At 06:58 PM 1/13/2003 -0500, you wrote:
>The question is really: How long will analog remain a viable medium
>(i.e. how much longer will we be able to obtain reliable tape stock? How
>long into the future will playback machines be 1. available and 2. a
It seems to me that there are a couple of arguments in favor of analog:
1) The resolution of an analog recording is effectively higher than any
digital format. Whether the difference between say, CD quality (44 kbps)
and higher-resolution (96 or even 192 kbps) is important is a matter about
which informed people can disagree. But I don't want somebody 50 or 75
years from now to curse my memory because I didn't have the foresight to
leave them what they consider minimally acceptable quality.
The early acoustical recordings made at the turn of the last century were
promoted as "duplicating the concert hall experience", which is laughable
by today's standards. I don't want to guess what future archivists and
users of my recordings will consider adequate. So I want to give them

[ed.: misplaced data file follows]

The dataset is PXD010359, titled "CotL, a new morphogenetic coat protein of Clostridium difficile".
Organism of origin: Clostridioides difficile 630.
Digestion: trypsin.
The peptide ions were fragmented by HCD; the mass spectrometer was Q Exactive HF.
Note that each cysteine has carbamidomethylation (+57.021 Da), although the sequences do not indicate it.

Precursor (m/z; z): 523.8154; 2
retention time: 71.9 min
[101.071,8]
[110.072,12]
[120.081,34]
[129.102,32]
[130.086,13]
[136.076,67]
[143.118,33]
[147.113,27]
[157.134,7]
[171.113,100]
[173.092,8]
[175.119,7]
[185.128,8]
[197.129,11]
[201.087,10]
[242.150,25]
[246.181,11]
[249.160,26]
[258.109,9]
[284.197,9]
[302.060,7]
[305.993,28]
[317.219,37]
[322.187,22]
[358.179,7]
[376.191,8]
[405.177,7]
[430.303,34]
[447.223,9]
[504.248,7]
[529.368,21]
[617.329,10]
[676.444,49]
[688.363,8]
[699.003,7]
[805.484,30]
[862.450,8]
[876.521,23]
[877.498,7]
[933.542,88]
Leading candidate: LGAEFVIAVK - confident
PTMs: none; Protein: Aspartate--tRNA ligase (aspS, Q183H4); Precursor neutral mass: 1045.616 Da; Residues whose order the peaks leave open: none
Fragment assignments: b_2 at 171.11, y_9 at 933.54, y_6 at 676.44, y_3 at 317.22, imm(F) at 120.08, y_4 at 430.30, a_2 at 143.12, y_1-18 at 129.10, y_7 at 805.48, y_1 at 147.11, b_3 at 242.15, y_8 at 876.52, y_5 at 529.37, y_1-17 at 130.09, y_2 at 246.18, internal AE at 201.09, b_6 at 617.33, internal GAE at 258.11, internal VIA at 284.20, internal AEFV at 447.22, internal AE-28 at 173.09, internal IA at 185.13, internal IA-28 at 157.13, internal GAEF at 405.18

access to the original analog recordings, so they can apply whatever magic
is available to them.
2) In the very long run, it will be a great deal easier for somebody to
reconstruct an analog playback device than to figure out the software
necessary to make sense of a digital recording. Not easy, but easier. Sure,
there will probably be plenty of CD players and computers that can read WAV
files in 2050, but what will the musical historians in 2403 have available
Of course, there will be a point in time when the world's stock of Ampex,
Revox and Otari parts is depleted, and the tape players will stop working.
But a good technician will be able to inspect the carcasses and build
something that they can use. Will they be able to do the same thing for an
integrated circuit that contains essential firmware?